The Civic Union was a political movement active in 1992 and 1993, intended to represent the interests of state-owned enterprises and their managers and employees. It was a bloc of several parties and extraparliamentary organizations. One of its leaders was Vice President Alexander Rutskoy; another was Arkady Volsky, president of the Russian Union of Industrialists and Entrepreneurs. Its activities were a reaction against the economic policies of the Yegor Gaidar government (1991–1992).
Russian governments in the Boris Yeltsin era, in accordance with mainstream Western economics, aimed at financial stabilization, specifically of the price level. The Civic Union was more interested in real stabilization: namely, stabilization of output levels. It primarily aimed to halt, and then reverse, the sharp fall in production and living standards that took place between 1989 and 1992.
Unlike the Gaidar government, the Civic Union, worried about the possible negative consequences of privatization, did not consider it a high priority, and believed that any privatization of large enterprises should adhere to the Soviet tradition of safeguarding the rights of employees.
With respect to liberalization, the Civic Union saw advantages in the partial reintroduction of some elements of the old economic mechanism (state orders, the provision of goods in kind, price controls, and wage controls). For the Gaidar team, the Civic Union's position on this issue exposed its "reactionary essence" and made it "dangerous" for the future of Russia.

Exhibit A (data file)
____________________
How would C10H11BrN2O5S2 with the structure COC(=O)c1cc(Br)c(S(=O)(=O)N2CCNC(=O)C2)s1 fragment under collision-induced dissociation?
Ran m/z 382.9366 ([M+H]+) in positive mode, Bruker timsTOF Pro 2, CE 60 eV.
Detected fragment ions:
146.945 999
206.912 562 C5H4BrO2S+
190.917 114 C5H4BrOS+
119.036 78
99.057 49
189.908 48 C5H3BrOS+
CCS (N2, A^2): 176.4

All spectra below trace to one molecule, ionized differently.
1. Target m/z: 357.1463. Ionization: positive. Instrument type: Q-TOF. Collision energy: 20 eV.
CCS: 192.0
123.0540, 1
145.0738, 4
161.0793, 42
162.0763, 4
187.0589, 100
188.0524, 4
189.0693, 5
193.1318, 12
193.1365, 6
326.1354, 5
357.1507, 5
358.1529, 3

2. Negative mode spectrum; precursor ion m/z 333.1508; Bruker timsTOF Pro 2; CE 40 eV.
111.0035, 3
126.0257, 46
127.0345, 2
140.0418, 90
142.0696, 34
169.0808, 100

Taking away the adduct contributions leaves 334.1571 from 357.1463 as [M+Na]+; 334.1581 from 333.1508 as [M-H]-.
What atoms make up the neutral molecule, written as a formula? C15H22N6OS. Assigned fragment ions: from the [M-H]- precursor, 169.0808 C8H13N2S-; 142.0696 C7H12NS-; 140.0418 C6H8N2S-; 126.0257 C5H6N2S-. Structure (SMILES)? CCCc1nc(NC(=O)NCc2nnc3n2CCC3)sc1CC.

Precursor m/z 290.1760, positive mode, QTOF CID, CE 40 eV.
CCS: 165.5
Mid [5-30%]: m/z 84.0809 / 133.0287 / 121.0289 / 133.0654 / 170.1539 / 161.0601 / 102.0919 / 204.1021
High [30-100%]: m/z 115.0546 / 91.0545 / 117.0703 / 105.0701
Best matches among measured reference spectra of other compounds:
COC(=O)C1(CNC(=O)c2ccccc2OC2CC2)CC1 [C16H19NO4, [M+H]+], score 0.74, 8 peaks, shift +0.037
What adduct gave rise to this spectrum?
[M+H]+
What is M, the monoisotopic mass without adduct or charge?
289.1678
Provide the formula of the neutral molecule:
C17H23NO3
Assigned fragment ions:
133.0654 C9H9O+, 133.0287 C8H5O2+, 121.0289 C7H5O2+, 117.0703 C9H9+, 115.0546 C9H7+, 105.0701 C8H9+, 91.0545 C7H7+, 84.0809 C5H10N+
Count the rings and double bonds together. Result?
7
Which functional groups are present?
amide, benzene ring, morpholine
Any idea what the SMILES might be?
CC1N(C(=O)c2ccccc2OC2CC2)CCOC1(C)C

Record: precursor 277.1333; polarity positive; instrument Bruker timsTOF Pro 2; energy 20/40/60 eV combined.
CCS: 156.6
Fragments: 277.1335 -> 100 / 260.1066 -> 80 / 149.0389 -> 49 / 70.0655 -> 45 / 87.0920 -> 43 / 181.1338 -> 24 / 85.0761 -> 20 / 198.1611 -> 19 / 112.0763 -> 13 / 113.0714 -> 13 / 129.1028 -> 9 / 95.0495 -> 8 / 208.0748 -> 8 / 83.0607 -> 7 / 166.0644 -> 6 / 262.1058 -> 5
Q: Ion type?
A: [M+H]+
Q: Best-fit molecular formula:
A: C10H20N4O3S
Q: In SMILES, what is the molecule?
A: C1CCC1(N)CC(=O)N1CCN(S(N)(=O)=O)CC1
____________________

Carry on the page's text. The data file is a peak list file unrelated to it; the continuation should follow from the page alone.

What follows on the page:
In agriculture, during the winter of 1991–1992, the Gaidar government tried to carry out a quick decollectivization policy, ignoring the needs and interests of this remaining large-scale sector. The Civic Union, on the other hand, argued for continued financial support for large-scale agriculture (the former collective and state farms).
The Civic Union played an important role in the emergence of a democratic system in Russia by providing a constitutional channel for criticism of the unpopular economic policies of the Gaidar government. It contributed to undermining them and forcing Gaidar himself from office in December 1992. However, it failed on the whole to provide direction and leadership for government economic policy. The growing political tension of 1993 and the increased privatization of the economy led to the disappearance of the Civic Union.
See also: economy, current; privatization
Ellman, Michael. (1993). "Russia: The Economic Program of the Civic Union." RFE/RL Research Report 2(11): 34-45.
Reddaway, Peter, and Glinski, Dmitrii. (2001). The Tragedy of Russia's Reforms. Washington, DC: United States Institute of Peace Press.
"Civic Union." Encyclopedia of Russian History. . Encyclopedia.com. (November 20, 2018). https://www.encyclopedia.com/history/encyclopedias-almanacs-transcripts-and-maps/civic-union
"Civic Union." Encyclopedia of Russian History. . Retrieved November 20, 2018 from Encyclopedia.com: https://www.encyclopedia.com/history/encyclopedias-almanacs-transcripts-and-maps/civic-union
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